Relying On Affidavits When a Hearing Isn’t Recorded Or Transcribed

September 22, 2021
Nancy Sarmento Barkhordari
JD Barrister & Solicitor

Nancy Sarmento Barkhordari and Nital Gosai and their co-counsel appeared on behalf of the class member and were successful on this motion before the Court of Appeal for Ontario.  The decision can be found here: Johnson v Ontario, 2021 ONCA 443.

In this new blog series — recounted and written by our very own Nancy Sarmento Barkhordar, JD Barrister & Solicitor  — we will be detailing notable cases and the key takeaways from the decision. 

Johnson V. Ontario, June 2021

A recent, notable case from the OCA (Ontario Corporations Act) explores the admissibility of an Affidavit of a lawyer who attended a motion that was not recorded. 

In Johnson v Ontario, 2021 ONCA 443, the appellant, a class member in a class proceeding defended by Her Majesty the Queen in the right of Ontario, appealed an Order that denied him an extension of time to opt out of the class proceeding. 

On the motion brought before Justice Brown of the Court of Appeal of Ontario, the appellant sought to include a short affidavit from one of his counsel who appeared at the underlying hearing that was not recorded — he sought to include this in his Appeal Book and Compendium required to perfect his appeal. 

The contents of the Affidavit were limited to the comments made by the motions judge that were relevant to the appeal.  

Notwithstanding that it did not dispute the accuracy of the Affidavit, and what had transpired at the underlying motion, Ontario argued that the Affidavit should not be allowed into the appellant’s appeal book and compendium for a couple reasons:

  1. The appellant did not assert procedural unfairness as a ground of appeal;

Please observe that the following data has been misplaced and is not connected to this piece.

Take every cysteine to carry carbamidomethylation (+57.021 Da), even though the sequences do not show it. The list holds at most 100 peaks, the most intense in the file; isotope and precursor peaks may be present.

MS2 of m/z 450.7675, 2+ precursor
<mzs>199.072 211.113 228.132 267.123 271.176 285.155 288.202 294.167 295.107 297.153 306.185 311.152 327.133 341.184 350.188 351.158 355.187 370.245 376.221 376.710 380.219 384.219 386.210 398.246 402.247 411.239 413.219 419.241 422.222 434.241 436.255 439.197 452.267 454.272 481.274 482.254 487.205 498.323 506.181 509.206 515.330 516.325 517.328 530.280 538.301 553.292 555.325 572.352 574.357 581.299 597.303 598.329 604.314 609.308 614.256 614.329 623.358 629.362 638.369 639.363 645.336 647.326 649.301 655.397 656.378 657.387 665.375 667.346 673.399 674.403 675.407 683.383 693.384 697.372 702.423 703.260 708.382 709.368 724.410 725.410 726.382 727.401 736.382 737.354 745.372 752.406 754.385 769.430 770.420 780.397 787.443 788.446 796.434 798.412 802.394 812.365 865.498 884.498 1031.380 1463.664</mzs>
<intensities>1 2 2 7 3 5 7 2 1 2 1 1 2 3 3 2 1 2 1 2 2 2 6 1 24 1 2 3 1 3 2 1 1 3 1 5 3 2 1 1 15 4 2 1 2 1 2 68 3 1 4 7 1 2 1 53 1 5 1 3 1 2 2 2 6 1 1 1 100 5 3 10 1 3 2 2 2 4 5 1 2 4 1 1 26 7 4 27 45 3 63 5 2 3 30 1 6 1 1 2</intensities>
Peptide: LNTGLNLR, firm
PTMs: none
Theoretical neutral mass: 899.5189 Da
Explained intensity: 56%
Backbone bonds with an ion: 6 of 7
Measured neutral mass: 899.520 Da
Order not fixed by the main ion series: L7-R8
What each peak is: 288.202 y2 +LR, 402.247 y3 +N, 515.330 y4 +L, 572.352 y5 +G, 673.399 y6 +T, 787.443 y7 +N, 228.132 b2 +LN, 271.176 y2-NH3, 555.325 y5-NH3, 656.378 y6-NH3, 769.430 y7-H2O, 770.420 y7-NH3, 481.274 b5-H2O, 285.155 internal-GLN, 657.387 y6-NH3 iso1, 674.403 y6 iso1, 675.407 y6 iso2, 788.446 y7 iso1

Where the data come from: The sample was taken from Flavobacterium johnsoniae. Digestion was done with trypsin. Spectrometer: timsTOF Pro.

2. The exchange with the motion judge captured by the affidavit is irrelevant to the issues in appeal.

Justice Brown acknowledged that without a ground of appeal asserting procedural unfairness, what transpired during the underlying hearing between the court and counsel USUALLY plays little role in the determination of the appeal. 

Justice Brown concluded that the Affidavit fell within the category of “any other document relevant to the hearing of the appeal that are referred to in the Appellant’s factum” under Rule 61.10(1)(j) — and can therefore be included in the Appellant’s Appeal Book and Compendium.

Two Key Takeaways

There are two lessons to take away from this case.  

First, since underlying motions are not always recorded, counsel should maintain a good record of what was said at the hearing, just in case.  

Second, without a ground of appeal asserting procedural fairness, an affidavit of a lawyer who attended the underlying hearing that is not recorded is admissible as any other document relevant to hearing the appeal, under rule 61.10(1)(j) and can thus be included in the party’s appeal book and compendium required to perfect the appeal.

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